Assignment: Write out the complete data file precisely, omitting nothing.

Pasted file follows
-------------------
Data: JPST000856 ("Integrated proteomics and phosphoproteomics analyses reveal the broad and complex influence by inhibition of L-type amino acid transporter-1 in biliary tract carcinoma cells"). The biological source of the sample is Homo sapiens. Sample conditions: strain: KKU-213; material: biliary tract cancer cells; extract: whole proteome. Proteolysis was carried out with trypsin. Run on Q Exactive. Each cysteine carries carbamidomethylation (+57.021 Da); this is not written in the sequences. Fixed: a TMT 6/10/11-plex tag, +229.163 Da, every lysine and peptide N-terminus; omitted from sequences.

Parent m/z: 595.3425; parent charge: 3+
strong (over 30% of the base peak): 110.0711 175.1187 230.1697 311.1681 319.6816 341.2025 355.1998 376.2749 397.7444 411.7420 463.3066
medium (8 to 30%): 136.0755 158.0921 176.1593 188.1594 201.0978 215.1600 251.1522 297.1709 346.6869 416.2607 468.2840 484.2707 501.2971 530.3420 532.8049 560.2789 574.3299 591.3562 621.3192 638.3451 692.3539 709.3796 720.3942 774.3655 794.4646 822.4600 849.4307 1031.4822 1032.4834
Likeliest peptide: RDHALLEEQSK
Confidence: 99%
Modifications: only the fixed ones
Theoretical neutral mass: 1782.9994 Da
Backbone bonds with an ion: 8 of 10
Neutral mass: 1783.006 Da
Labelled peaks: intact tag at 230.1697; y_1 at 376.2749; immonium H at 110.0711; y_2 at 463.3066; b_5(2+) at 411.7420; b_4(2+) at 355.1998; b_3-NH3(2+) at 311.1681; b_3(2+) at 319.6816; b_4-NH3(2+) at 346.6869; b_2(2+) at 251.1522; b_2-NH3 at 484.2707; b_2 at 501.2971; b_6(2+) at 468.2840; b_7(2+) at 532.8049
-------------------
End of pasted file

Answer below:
Data: JPST000856 ("Integrated proteomics and phosphoproteomics analyses reveal the broad and complex influence by inhibition of L-type amino acid transporter-1 in biliary tract carcinoma cells"). The biological source of the sample is Homo sapiens. Sample conditions: strain: KKU-213; material: biliary tract cancer cells; extract: whole proteome. Proteolysis was carried out with trypsin. Run on Q Exactive. Each cysteine carries carbamidomethylation (+57.021 Da); this is not written in the sequences. Fixed: a TMT 6/10/11-plex tag, +229.163 Da, every lysine and peptide N-terminus; omitted from sequences.

Parent m/z: 595.3425; parent charge: 3+
strong (over 30% of the base peak): 110.0711 175.1187 230.1697 311.1681 319.6816 341.2025 355.1998 376.2749 397.7444 411.7420 463.3066
medium (8 to 30%): 136.0755 158.0921 176.1593 188.1594 201.0978 215.1600 251.1522 297.1709 346.6869 416.2607 468.2840 484.2707 501.2971 530.3420 532.8049 560.2789 574.3299 591.3562 621.3192 638.3451 692.3539 709.3796 720.3942 774.3655 794.4646 822.4600 849.4307 1031.4822 1032.4834
Likeliest peptide: RDHALLEEQSK
Confidence: 99%
Modifications: only the fixed ones
Theoretical neutral mass: 1782.9994 Da
Backbone bonds with an ion: 8 of 10
Neutral mass: 1783.006 Da
Labelled peaks: intact tag at 230.1697; y_1 at 376.2749; immonium H at 110.0711; y_2 at 463.3066; b_5(2+) at 411.7420; b_4(2+) at 355.1998; b_3-NH3(2+) at 311.1681; b_3(2+) at 319.6816; b_4-NH3(2+) at 346.6869; b_2(2+) at 251.1522; b_2-NH3 at 484.2707; b_2 at 501.2971; b_6(2+) at 468.2840; b_7(2+) at 532.8049